Industry Insider: Data professionals are unicorns – so where do we find them?

Industry Insider: Data professionals are unicorns – so where do we find them?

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In this brand-new section, we bring to you dedicated industry-specific interviews to solve the talent challenges that you're facing in your sector, as well as collaborate and cross-pollinate ideas across sectors. Today's focus is on attracting and developing 'unicorns'.

Industry insiders: Sharala Axryd, Founder and Chief Executive Officer, The Center of Applied Data Science | Roslinda Abu Bakar, Head of Human Capital and Talent (Principal Lead), The Center of Applied Data Science
Sector spotlight: Information technology and services
Based in: Malaysia

“If we can’t get them, we train them.” With this magic mantra in mind, The CADS overcomes its number one talent challenge, that is, finding and retaining data professionals.

The number one talent challenge this sector is facing.

Sharala: The number one challenge is attaining and retaining talent. Data professionals are unicorns – which begs the question, ‘Where do we find them?’ We build them, and then we keep them excited and relevant in order to retain them. One type of data scientists are very technical and constantly want to learn new things. However, in a business, it’s not possible to provide them these opportunities at a rapid pace. This becomes a reason for data professionals to keep changing jobs every two years, so they can add to their technical expertise.

Then you have the other kind, who want to gain knowledge and use their expertise to do good, since they have an altruistic view of working. They don’t want to make the business better or greater, they just want to give back in a philanthropic sense. The more they know, the more complete they feel they’ve become. This makes them want to pursue jobs that will give them more and more exposure to build skills that are relevant to them. Not only will this be a hindrance to companies like us to keep them, you also won’t feel right holding them back if their passion is elsewhere.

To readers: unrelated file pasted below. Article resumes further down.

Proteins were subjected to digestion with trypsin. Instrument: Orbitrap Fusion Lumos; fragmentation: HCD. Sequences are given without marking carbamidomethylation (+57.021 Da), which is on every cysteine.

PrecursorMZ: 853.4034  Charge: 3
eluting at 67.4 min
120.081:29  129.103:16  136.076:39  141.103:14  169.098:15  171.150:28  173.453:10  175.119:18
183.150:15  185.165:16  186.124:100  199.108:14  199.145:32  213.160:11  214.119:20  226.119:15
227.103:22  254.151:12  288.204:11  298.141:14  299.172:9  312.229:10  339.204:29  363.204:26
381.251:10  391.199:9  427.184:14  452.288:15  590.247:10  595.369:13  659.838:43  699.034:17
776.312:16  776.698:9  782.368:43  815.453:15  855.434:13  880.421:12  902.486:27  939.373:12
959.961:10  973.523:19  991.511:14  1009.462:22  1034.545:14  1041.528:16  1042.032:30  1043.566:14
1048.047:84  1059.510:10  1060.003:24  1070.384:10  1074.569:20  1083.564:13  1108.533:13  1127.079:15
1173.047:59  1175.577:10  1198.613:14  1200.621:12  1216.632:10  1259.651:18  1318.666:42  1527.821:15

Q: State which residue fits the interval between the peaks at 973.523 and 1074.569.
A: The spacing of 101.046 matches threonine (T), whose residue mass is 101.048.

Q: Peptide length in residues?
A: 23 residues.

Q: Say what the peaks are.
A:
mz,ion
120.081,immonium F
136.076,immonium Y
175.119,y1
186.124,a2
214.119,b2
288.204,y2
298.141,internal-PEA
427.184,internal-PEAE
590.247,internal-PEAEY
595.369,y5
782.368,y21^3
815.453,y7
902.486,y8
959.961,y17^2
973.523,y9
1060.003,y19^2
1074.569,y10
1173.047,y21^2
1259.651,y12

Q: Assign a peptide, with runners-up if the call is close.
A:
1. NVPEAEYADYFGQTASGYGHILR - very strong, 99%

Developments that are intensifying this challenge

Sharala: The organisational hierarchy can hinder open communication between team members. For example, young and eager data scientists who are done with training may not have the maturity to go ahead and expand their role by doing more with the organisation’s product. Consider also that the only role model they have is the in-house expert. They’ll feel they don’t match up and never reach that high-level position because their capabilities aren’t the same.

Bear in mind that data professionals can be experts in several different fields such as artificial intelligence (AI), analytics, machine learning, etc. It can sow insecurity among team members who specialise in one field over the other. Confidence levels can be affected, especially among young members who feel they won’t be able to reach the knowledge and expertise of the chief data scientist they admire. The mismatch between expectations and reality of the data professional’s capabilities can be a major disruption.

Roslinda: The challenge intensifies when companies from the rest of the industry are ready to begin their journey of incorporating data science and AI into their business and are on the look out for talent. Since we pioneered this journey in the country, other organisations, rather than aggressively upskilling, are taking a shortcut route of pinching talent from others.